Hong Kong Mass Protests Force Delay of Controversial Extradition Law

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Clashes erupted again on the streets of Hong Kong Wednesday, as police fired rubber bullets and tear gas at protesters demonstrating against a controversial extradition law.

Wednesday’s protests drew tens of thousands of people on to the streets, shutting down central Hong Kong for the second time in four days in opposition to the proposed law, which would allow China to extradite people from Hong Kong to the mainland. The occupation continued into Wednesday night.

The protesters, many of them students, had peacefully occupied the streets surrounding the Legislative Council (LegCo) in central Hong Kong, until violence broke out just after 3 p.m. (3 a.m. ET), the deadline protesters had issued the government to drop the bill. In chaotic scenes, police responded with rubber bullets and tear gas as some charged them with umbrellas and threw plastic bottles.

By that time, the protesters had secured a small win: LegCo officials announced they were postponing the second reading of the bill to an unspecified date. Still, it is likely a temporary reprieve.

Despite the mass opposition to the bill, which drew more than a million protesters on to the streets Sunday, analysts say they are unlikely to force the pro-Beijing government to abandon its plans.

Clashes erupted again on the streets of Hong Kong Wednesday, as police fired rubber bullets and tear gas at protesters demonstrating against a controversial extradition law.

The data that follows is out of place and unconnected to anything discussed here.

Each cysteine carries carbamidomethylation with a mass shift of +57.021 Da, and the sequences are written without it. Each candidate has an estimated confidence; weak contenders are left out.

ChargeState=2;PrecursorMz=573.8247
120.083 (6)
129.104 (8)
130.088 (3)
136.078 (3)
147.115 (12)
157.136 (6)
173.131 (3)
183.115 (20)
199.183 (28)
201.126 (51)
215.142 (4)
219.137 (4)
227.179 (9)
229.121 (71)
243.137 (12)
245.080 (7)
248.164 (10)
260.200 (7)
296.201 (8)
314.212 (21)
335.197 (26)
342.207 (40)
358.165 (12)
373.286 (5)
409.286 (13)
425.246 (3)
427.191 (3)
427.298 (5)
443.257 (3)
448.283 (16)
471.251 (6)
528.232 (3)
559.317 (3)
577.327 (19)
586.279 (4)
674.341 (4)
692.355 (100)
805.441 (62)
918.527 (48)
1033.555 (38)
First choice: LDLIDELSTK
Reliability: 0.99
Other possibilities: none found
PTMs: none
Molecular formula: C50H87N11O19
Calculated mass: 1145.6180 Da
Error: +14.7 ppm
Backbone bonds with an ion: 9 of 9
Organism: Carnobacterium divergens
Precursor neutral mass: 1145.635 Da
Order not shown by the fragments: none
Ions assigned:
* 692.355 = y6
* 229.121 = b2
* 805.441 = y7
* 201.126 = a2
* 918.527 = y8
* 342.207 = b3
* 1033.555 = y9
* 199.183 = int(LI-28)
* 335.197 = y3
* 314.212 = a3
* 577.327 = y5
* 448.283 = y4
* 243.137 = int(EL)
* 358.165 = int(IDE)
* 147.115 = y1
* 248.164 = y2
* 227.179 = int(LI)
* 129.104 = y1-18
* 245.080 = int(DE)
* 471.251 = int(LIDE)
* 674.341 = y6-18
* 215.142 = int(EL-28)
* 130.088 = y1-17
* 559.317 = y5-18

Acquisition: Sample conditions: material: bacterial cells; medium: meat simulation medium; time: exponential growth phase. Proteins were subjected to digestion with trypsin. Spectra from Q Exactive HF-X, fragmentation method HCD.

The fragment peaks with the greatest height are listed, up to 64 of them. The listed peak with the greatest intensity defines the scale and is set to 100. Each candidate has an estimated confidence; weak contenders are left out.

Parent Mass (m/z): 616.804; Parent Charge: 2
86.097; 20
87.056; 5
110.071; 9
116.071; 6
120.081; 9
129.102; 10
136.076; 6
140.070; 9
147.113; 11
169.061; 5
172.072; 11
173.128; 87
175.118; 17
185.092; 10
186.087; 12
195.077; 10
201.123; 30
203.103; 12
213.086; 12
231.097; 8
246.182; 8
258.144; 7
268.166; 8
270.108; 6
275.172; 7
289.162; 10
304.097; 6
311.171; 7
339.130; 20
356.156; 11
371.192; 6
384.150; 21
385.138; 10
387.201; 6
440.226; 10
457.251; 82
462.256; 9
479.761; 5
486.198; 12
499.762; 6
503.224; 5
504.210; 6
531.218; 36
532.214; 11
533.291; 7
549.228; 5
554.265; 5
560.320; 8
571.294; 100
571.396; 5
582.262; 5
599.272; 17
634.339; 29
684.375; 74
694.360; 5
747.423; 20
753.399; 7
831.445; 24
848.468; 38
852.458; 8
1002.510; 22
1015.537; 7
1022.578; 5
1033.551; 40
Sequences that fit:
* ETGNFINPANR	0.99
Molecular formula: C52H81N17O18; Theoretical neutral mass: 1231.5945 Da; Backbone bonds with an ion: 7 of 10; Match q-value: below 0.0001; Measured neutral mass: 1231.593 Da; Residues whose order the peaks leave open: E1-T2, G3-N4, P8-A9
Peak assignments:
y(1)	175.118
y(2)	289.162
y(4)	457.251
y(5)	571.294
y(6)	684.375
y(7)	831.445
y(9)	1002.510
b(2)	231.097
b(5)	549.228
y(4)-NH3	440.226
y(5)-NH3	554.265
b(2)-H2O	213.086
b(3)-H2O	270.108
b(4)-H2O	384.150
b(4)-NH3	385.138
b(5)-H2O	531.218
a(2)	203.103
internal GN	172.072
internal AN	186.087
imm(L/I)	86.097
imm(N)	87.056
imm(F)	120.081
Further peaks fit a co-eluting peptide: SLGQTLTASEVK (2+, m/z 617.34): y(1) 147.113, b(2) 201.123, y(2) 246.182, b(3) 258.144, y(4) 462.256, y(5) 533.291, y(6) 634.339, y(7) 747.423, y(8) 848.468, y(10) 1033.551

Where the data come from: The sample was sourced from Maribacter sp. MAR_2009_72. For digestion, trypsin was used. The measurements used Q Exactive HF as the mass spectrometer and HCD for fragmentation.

Wednesday’s protests drew tens of thousands of people on to the streets, shutting down central Hong Kong for the second time in four days in opposition to the proposed law, which would allow China to extradite people from Hong Kong to the mainland. The occupation continued into Wednesday night.

The protesters, many of them students, had peacefully occupied the streets surrounding the Legislative Council (LegCo) in central Hong Kong, until violence broke out just after 3 p.m. (3 a.m. ET), the deadline protesters had issued the government to drop the bill. In chaotic scenes, police responded with rubber bullets and tear gas as some charged them with umbrellas and threw plastic bottles.

By that time, the protesters had secured a small win: LegCo officials announced they were postponing the second reading of the bill to an unspecified date. Still, it is likely a temporary reprieve.

Despite the mass opposition to the bill, which drew more than a million protesters on to the streets Sunday, analysts say they are unlikely to force the pro-Beijing government to abandon its plans.

Analysts from IHS Markit said the bill’s strong backing from Beijing meant it was likely to eventually pass, even at the cost of escalating protests, and that Hong Kong’s police force was likely to be able to prevent the protests from escalating out of hand.

While analysts say the protesters face a near-impossible battle in pressuring the pro-Beijing government to drop its plans, the protesters, drawing from the lessons of failed previous protest movements, are determined not to back down. This sets up the prospect of a protracted standoff in the semi-autonomous Chinese city.

The protest movement is already shaping up as a rebirth of the so-called umbrella movement of 2014, when pro-democracy protesters occupied central Hong Kong for 79 days. Many protesters Wednesday carried umbrellas, using them to shield themselves from police pepper spray, in a reprise of the scenes that gave the 2014 movement its name.

“Didn’t we say at the end of the umbrella movement we would be back?” pro-democracy lawmaker Claudia Mo said before a crowd of supporters. “Now we are back!”

Cover: Demonstrators react to a cloud of tear gas near the Legislative Council in Hong Kong, Wednesday, June 12, 2019. Hong Kong police fired tear gas and high-pressure water hoses against protesters who had massed outside government headquarters Wednesday in opposition to a proposed extradition bill that has become a lightning rod for concerns over greater Chinese control and erosion of civil liberties in the semiautonomous territory. (AP Photo/Kin Cheung)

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